Failing our troops : a critical assessment of the Department of Defense law of war manual
David Glazier... [et al.]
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The Yale journal of international law, Vol. 42, issue 2, 2017, p. 215-278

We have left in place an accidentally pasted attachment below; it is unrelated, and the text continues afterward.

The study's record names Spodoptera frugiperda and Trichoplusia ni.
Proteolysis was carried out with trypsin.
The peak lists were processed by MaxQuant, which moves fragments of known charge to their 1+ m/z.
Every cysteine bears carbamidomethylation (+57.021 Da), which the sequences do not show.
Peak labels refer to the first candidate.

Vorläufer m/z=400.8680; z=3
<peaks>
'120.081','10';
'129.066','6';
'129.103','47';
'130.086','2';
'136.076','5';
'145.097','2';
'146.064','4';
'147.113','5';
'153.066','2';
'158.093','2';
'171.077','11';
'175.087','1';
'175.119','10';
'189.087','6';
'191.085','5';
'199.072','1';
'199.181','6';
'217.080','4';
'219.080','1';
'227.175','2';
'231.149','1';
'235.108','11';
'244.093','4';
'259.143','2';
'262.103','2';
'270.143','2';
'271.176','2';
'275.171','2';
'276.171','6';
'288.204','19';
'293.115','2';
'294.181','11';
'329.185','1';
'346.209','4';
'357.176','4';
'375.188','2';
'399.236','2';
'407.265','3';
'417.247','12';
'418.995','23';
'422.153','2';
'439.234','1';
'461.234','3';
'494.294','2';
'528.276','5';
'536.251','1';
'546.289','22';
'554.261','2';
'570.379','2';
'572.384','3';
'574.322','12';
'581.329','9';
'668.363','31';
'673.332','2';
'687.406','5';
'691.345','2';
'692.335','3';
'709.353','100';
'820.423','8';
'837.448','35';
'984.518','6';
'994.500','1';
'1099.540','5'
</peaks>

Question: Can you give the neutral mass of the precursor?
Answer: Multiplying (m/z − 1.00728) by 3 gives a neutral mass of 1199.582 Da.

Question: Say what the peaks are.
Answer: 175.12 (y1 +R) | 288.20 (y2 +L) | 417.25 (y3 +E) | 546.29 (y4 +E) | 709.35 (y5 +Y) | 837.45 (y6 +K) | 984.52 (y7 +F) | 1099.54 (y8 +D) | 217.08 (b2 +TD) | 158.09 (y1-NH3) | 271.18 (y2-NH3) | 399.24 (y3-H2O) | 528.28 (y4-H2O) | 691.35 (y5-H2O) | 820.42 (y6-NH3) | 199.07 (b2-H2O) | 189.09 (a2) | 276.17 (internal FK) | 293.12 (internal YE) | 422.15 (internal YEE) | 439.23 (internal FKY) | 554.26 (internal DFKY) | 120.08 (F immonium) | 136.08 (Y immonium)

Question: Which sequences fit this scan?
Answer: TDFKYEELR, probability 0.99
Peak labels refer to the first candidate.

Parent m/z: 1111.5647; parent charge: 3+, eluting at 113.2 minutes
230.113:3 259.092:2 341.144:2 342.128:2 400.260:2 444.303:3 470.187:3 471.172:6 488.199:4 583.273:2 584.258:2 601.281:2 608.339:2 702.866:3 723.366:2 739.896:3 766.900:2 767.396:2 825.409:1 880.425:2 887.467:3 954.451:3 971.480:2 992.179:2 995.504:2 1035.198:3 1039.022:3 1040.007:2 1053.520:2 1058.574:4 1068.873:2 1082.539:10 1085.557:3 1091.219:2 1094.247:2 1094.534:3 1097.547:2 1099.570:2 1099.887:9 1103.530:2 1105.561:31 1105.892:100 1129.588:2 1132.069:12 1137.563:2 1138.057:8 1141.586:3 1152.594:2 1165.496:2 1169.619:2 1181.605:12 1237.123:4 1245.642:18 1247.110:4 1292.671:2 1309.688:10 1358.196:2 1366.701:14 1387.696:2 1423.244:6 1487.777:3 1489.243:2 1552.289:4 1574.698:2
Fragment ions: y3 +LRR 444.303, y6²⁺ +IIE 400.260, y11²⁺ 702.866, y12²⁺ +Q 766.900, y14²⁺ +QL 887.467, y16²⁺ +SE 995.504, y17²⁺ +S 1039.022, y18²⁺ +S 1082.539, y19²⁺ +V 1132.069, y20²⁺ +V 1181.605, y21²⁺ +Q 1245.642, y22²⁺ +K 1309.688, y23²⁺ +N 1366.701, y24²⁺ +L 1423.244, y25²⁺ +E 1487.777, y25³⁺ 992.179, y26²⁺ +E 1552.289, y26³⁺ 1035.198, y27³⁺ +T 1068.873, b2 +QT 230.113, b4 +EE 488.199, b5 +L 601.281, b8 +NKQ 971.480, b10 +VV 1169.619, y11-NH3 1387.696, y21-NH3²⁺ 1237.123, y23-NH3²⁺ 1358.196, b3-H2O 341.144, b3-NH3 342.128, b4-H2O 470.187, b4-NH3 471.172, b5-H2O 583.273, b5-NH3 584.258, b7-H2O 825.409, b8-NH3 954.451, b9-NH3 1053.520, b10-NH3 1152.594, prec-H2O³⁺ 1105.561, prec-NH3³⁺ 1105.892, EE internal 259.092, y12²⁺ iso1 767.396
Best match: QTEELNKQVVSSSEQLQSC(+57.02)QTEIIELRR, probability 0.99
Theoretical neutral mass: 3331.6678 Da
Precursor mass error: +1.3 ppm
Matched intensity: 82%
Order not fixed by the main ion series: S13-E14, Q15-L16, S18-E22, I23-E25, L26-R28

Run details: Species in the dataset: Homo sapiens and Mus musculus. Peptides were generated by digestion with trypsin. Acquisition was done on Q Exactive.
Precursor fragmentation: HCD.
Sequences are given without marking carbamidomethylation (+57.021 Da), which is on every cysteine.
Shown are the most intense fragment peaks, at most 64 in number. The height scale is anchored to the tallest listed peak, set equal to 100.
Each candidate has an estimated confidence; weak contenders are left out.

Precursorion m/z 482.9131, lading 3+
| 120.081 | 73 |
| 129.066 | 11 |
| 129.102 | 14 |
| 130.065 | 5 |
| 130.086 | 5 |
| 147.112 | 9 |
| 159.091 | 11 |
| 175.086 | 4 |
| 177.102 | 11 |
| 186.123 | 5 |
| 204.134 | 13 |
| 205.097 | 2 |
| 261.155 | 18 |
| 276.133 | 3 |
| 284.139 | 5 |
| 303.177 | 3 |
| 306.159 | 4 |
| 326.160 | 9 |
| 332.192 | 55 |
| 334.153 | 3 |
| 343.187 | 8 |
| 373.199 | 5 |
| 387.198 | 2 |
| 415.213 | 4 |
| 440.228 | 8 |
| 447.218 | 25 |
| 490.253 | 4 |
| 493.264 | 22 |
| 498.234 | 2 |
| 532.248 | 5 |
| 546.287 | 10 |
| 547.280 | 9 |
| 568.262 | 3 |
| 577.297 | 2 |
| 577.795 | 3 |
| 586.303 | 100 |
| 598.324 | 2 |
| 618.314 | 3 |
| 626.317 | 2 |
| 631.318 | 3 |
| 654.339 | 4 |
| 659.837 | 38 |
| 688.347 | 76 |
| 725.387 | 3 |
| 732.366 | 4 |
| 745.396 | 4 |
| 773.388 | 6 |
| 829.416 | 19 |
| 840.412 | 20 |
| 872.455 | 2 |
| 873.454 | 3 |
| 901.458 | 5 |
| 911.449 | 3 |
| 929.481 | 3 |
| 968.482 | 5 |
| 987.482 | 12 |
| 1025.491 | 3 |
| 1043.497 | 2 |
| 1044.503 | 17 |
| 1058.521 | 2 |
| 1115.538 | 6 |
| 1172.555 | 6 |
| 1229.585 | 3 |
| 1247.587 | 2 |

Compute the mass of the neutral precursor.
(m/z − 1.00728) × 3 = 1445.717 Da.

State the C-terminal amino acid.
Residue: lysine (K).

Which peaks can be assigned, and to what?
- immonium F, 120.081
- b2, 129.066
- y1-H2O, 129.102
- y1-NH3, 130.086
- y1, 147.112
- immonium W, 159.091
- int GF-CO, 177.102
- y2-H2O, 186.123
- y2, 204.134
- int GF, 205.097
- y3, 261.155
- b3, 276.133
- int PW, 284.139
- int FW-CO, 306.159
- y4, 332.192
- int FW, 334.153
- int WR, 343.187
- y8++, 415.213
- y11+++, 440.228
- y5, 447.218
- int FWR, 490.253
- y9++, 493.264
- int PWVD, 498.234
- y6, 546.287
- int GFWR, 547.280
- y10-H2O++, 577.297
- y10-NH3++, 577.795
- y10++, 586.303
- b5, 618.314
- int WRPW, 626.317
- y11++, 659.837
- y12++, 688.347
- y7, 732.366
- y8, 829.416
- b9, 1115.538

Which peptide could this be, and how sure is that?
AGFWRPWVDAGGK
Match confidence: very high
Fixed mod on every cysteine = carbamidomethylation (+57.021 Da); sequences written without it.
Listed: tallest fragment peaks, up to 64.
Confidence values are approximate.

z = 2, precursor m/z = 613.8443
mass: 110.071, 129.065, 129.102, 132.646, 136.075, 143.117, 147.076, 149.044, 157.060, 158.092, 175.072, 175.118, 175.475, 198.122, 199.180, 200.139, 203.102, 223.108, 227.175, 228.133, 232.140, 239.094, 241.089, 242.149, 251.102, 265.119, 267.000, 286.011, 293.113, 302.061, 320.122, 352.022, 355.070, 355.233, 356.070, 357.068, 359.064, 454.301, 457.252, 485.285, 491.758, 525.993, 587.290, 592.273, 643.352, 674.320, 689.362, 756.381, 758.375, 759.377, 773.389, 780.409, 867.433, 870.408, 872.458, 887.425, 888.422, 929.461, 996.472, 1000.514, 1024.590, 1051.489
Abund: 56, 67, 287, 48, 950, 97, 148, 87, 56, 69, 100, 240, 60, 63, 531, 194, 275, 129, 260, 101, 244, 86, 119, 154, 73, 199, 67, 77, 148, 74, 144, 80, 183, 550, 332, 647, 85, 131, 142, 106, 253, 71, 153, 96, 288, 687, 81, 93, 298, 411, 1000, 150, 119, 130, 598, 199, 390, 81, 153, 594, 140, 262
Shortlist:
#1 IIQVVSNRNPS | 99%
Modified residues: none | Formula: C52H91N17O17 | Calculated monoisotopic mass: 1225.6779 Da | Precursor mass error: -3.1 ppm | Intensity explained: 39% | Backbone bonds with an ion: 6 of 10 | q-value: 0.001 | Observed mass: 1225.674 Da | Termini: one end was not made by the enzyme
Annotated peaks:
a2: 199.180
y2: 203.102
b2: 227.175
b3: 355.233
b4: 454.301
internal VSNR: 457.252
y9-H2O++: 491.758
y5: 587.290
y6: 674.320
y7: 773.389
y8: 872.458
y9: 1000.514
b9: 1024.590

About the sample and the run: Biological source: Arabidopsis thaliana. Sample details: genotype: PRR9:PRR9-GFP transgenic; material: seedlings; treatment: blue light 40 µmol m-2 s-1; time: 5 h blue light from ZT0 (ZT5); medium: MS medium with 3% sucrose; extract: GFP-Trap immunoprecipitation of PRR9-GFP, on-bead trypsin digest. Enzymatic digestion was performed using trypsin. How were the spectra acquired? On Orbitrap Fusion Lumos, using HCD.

In June 2015 the Department of Defense (DoD) General Counsel issued a 1,200 page manual providing the U.S. military its first unified guidance on the law governing armed conflict. Unfortunately, despite some positive attributes including an unequivocal condemnation of torture, it is badly flawed. This article provides the first comprehensive critique to date, noting the manual’s uncertain hierarchical status or legal effect given its express disclaimer to not “necessarily reflect...the views of the U.S. Government as a whole.” The manual’s substantive shortcomings are significant, including basic errors in international law. Its treatment of the principle of distinction essentially allows attacks on any target to be justified based on even a remote potential for future military use, and it endeavors to shift the primary burden for avoiding civilian casualties from the attacker to the defender. It makes a poorly supported claim of a U.S. right to use expanding bullets despite universal recognition of doing so as a war crime. And it fails to enumerate which provisions of, the First and Second Additional Geneva Protocols of 1977 are binding on U.S. forces even though that was the original impetus for developing a joint U.S. manual.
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